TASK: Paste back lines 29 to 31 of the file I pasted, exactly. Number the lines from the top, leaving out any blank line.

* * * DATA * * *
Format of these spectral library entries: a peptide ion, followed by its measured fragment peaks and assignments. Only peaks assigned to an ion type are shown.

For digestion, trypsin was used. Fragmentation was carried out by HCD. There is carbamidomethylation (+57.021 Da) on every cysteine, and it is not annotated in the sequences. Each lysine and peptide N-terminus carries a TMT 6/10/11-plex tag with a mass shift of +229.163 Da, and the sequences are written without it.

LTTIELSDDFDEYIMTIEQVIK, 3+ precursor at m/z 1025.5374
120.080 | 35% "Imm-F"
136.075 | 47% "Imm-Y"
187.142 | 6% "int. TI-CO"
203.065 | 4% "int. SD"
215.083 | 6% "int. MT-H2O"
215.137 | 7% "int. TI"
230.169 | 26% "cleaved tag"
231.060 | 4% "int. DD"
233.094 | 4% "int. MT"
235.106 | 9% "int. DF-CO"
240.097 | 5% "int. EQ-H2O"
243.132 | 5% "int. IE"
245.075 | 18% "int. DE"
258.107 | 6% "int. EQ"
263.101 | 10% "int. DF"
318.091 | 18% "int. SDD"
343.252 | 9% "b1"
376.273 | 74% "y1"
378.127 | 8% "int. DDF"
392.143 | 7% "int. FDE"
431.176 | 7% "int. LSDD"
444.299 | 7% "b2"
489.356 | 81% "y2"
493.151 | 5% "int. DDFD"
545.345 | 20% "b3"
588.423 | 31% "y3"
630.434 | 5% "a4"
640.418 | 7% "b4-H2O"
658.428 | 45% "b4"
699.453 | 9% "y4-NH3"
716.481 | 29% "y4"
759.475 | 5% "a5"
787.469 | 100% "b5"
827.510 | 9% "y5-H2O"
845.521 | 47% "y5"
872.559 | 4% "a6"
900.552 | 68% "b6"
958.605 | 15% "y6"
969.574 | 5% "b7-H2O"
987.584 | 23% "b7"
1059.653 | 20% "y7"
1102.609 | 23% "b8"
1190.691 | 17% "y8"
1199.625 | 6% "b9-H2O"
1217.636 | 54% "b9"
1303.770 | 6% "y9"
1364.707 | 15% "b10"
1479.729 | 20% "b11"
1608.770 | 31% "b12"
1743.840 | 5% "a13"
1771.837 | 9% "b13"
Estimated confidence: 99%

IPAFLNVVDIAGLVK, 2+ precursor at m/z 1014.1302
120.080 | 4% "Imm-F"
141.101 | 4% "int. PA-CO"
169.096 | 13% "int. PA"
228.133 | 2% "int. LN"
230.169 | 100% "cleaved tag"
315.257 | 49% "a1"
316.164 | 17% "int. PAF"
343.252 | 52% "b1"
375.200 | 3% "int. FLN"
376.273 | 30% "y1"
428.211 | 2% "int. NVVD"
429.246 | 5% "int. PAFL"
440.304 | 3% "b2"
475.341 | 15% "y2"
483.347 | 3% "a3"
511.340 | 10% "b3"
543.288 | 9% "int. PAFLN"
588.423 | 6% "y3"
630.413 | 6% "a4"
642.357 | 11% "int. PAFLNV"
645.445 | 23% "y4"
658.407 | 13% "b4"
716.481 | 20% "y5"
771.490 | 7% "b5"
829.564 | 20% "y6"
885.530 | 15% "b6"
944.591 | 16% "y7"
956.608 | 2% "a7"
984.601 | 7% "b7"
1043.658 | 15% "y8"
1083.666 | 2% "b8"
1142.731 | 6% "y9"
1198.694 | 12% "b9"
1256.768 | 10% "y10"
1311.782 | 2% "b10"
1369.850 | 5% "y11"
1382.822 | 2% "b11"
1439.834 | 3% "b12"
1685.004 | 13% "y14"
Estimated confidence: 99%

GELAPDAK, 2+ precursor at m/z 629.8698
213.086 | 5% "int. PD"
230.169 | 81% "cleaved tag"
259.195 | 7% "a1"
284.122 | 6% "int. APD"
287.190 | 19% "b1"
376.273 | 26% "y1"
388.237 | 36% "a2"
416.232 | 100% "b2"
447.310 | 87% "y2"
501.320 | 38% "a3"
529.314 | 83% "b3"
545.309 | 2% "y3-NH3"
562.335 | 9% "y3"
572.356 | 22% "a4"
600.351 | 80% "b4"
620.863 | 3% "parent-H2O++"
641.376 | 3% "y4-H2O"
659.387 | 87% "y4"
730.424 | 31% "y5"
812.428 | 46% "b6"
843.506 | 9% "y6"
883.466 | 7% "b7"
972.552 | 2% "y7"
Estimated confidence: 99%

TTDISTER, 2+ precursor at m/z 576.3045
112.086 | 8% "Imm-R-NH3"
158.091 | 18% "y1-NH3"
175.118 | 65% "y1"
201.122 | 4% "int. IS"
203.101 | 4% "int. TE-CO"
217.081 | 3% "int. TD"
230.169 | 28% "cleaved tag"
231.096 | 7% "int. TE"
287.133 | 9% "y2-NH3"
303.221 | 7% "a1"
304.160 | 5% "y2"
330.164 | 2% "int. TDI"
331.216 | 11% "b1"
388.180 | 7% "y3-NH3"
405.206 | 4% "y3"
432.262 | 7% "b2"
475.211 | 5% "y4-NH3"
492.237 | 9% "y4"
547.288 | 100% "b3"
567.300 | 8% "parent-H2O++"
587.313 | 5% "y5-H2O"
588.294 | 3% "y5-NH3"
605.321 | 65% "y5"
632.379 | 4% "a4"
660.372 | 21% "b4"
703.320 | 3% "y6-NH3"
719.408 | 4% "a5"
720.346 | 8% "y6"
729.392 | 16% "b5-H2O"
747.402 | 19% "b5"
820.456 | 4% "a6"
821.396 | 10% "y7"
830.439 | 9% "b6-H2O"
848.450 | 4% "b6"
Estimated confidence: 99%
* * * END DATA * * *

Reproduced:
588.423 | 31% "y3"
630.434 | 5% "a4"
640.418 | 7% "b4-H2O"